This workshop will provide an introduction to structural equation modeling (SEM), a very general technique combining path models with latent (unobserved) variables. SEM-based approaches link conceptual models, path diagrams and regression-style equations together to capture complex and dynamic relationships among a web of variables. Topics will include the advantages of SEM-based approaches, modeling causal relationships, measurement error, model specification, and assessing model fit. The speaker will go through steps of conducting SEM analyses with real data using MPlus, one of the major software packages for SEM.
The Ninth International Conference on Health Policy and Statistics (ICHPS) was held in Cleveland this year on October 5-7. Part of the conference included a full day of workshops by some well known speakers on a variety of statistical, methodological, and measurement topics. The Cleveland Chapter of the ASA was a co-sponsor of ICHPS. These workshops served as an alternative to our usual annual Fall workshop.
The workshop will be held in a computer lab. The morning session will be an introduction into R, data management using R, graphics in R and similar topics. The afternoon session will include advanced topics implemented in R from multiple linear regression, logistic regression, survival analysis, and re-sampling.
This course will comprise two components each lasting about 1.5 hours:
(1) Definitions of terms used in human genetics and an introduction to the goals of genetic epidemiology,
with an explanation of genetic segregation, linkage and association analysis.
(2) An overview of what can be done with, and how to use, the Statistical Analysis for Genetic Epidemiology (S.A.G.E.)
package of software: this will include a description of the purpose of each S.A.G.E. program,
how to format and input data to the S.A.G.E. package, and a brief demonstration of the S.A.G.E. GUI.
Paul will present methods for calculating sample size for confidence intervals and sample size and power for hypothesis tests for: means, standard deviations, proportions, counts, regression, correlation and agreement, ANOVA for fixed and random effects, reliability, process capability, and gage error studies. Practical methods using large sample approximations, variable transformations, and the delta method will be emphasized, but exact methods will be noted where the approximate methods fail. Paul will also demonstrate software solutions using Russ Lenth's FREE Piface program (www.stat.uiowa.edu/~rlenth/Power/), Power and Sample Size (PASS, by NCSS Inc., www.ncss.com), R (www.r-project.org), and MINITAB (www.minitab.com).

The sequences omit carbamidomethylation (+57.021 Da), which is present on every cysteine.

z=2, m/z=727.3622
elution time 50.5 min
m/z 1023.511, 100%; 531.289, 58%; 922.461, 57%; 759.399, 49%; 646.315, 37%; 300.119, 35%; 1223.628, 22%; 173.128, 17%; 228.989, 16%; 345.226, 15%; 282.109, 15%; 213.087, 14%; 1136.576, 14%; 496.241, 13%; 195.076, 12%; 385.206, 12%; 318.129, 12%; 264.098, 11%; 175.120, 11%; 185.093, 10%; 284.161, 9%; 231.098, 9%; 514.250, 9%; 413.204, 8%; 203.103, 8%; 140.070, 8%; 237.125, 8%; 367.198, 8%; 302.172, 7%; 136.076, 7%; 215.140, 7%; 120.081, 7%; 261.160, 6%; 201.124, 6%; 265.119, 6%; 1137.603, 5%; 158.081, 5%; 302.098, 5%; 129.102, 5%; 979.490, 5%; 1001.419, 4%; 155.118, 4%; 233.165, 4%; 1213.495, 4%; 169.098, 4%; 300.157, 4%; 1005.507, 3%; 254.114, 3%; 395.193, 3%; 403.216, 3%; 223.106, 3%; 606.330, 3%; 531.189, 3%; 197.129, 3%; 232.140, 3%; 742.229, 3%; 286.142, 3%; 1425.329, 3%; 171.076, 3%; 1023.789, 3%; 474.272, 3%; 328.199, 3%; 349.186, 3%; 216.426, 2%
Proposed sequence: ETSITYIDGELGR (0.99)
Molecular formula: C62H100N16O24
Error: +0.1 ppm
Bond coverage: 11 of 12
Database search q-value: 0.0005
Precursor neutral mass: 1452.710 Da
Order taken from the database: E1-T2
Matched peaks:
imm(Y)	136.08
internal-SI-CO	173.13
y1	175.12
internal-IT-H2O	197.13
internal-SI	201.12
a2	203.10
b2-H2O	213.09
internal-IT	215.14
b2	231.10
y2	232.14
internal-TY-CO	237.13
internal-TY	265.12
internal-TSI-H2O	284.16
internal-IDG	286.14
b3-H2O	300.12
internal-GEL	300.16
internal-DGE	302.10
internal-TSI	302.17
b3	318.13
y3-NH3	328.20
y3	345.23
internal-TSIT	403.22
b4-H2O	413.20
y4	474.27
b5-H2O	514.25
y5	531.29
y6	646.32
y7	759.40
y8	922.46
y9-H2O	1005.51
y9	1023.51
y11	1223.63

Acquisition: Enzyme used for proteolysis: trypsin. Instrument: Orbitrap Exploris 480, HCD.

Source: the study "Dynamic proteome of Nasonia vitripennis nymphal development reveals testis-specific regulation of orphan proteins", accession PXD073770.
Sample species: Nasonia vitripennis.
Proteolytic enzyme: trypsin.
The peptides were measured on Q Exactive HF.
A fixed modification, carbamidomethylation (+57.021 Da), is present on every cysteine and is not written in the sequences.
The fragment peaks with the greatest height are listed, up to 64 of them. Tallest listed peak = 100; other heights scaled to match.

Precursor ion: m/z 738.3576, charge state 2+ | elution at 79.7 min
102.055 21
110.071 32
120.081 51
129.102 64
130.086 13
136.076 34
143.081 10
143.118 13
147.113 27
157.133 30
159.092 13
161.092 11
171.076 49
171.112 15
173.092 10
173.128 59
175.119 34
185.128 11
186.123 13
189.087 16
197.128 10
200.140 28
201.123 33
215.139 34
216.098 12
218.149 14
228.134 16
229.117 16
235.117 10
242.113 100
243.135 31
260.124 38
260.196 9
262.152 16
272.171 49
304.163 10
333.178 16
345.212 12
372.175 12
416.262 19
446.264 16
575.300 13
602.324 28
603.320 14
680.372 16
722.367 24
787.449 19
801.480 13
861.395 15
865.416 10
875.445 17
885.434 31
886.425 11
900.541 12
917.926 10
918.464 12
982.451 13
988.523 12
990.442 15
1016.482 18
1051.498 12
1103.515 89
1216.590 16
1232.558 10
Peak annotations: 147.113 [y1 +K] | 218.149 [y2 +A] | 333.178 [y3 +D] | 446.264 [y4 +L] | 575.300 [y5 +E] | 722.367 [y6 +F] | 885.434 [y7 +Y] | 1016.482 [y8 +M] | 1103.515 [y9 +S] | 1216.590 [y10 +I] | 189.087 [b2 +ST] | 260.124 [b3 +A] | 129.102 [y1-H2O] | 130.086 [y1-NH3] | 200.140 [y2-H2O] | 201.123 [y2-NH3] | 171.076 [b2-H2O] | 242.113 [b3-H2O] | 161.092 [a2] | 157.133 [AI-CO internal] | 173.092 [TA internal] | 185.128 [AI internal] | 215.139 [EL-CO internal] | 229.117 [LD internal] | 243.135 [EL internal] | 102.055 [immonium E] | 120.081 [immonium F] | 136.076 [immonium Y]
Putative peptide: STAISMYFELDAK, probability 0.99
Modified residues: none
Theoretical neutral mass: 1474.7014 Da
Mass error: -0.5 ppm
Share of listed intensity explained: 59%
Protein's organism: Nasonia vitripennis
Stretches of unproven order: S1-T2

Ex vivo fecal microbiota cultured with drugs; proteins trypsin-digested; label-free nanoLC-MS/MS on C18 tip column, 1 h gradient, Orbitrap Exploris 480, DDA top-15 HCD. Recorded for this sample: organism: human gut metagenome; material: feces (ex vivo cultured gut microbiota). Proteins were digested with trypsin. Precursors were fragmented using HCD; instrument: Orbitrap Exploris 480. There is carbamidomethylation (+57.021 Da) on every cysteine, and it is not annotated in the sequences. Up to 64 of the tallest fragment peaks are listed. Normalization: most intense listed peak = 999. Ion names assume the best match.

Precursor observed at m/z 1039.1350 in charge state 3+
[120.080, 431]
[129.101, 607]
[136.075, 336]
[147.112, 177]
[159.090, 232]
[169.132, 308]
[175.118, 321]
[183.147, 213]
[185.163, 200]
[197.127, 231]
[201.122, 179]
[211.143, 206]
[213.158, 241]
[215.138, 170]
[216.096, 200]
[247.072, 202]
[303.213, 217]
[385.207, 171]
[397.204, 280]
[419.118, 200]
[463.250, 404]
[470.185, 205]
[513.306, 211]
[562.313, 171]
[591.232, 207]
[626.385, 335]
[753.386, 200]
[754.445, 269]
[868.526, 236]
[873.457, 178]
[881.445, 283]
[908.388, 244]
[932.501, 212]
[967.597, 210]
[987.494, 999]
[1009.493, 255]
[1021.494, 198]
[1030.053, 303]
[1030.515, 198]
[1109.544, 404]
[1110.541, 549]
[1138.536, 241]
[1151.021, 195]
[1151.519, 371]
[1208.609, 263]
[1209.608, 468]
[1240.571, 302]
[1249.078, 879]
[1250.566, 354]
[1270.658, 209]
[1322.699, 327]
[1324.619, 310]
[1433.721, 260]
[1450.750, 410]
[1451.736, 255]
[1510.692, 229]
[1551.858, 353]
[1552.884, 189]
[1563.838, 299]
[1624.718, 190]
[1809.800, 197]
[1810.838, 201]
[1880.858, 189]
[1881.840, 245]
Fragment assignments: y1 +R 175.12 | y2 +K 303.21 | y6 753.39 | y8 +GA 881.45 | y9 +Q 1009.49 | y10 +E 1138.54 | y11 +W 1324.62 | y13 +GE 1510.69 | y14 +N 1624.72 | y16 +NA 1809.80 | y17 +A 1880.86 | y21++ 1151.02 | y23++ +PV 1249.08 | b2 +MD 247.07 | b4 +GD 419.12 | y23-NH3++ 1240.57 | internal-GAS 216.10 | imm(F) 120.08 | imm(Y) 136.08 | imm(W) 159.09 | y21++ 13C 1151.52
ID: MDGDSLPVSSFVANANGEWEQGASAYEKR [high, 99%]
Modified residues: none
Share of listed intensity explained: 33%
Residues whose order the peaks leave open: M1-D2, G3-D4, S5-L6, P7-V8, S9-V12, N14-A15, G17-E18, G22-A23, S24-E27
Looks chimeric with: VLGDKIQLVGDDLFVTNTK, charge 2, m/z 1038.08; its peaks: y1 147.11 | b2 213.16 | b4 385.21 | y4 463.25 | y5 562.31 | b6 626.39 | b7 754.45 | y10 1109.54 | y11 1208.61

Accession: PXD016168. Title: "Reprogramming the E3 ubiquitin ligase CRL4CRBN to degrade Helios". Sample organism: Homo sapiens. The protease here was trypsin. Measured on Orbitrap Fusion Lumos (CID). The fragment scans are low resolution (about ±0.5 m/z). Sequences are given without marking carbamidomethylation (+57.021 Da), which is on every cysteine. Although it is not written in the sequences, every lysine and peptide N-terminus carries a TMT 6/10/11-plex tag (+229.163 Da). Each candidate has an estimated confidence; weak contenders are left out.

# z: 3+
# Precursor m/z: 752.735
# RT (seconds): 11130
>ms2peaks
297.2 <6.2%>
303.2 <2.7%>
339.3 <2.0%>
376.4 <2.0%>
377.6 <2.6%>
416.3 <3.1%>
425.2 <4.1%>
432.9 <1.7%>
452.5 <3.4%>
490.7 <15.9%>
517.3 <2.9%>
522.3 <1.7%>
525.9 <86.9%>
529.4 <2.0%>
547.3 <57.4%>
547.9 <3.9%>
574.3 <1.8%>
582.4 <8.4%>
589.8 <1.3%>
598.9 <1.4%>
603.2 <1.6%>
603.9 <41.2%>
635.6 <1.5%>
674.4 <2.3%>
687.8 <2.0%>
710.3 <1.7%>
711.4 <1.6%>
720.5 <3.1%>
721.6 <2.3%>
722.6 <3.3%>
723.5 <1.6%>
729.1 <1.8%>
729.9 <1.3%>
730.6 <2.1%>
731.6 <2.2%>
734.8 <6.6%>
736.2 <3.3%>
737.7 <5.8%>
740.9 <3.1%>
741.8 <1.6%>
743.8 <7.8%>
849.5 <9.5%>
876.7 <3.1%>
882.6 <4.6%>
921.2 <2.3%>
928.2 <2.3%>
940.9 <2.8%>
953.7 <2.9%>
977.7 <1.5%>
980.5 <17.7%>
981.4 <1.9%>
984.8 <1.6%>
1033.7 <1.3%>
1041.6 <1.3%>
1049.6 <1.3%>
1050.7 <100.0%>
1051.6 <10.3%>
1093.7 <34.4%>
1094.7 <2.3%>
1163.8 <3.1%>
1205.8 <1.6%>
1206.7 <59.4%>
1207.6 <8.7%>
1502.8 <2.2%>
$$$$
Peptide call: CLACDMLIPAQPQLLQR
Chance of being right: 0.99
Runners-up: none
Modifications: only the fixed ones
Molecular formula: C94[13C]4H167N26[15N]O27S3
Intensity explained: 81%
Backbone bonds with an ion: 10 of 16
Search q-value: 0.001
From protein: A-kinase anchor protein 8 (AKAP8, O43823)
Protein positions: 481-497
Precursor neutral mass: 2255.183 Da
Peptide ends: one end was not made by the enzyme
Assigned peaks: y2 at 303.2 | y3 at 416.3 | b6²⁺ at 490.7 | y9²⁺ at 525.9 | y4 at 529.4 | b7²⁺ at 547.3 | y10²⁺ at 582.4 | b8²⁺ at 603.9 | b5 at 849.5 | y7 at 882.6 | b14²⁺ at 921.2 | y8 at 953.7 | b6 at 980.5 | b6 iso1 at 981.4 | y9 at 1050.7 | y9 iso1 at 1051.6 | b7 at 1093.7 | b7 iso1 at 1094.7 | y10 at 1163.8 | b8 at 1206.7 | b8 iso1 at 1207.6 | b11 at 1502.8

This course is designed to provide a friendly, applied, and practical survey of propensity score methods used for dealing with selection bias in observational studies of exposure effects. Propensity score methods are applicable whenever treatment or policy decisions are of interest, and numerous examples and illustrations will be presented from a variety of subject areas drawn from published articles in biostatistics, education, and public health research and from the speaker's experiences working with industrial clients in insurance, market research, and management consulting.
Regularization methods for model building and prediction
are popular in statistics and machine learning. They may be viewed as the procedures that
modify the maximum likelihood principle or the principle of empirical risk minimization.
In particular, methods of regularization in reproducing kernel Hilbert spaces provide a
unified framework for nonparametric statistical model building. Examples include
smoothing splines and support vector machines.
Screening is the process of using designed experiments and statistical analyses to sift through a
very large number of features, such as factors, genes or compounds, in order to discover the few
features that influence a measured response. In current research, screening methods are actively
being developed for the detection of factors which have a substantial effect on the average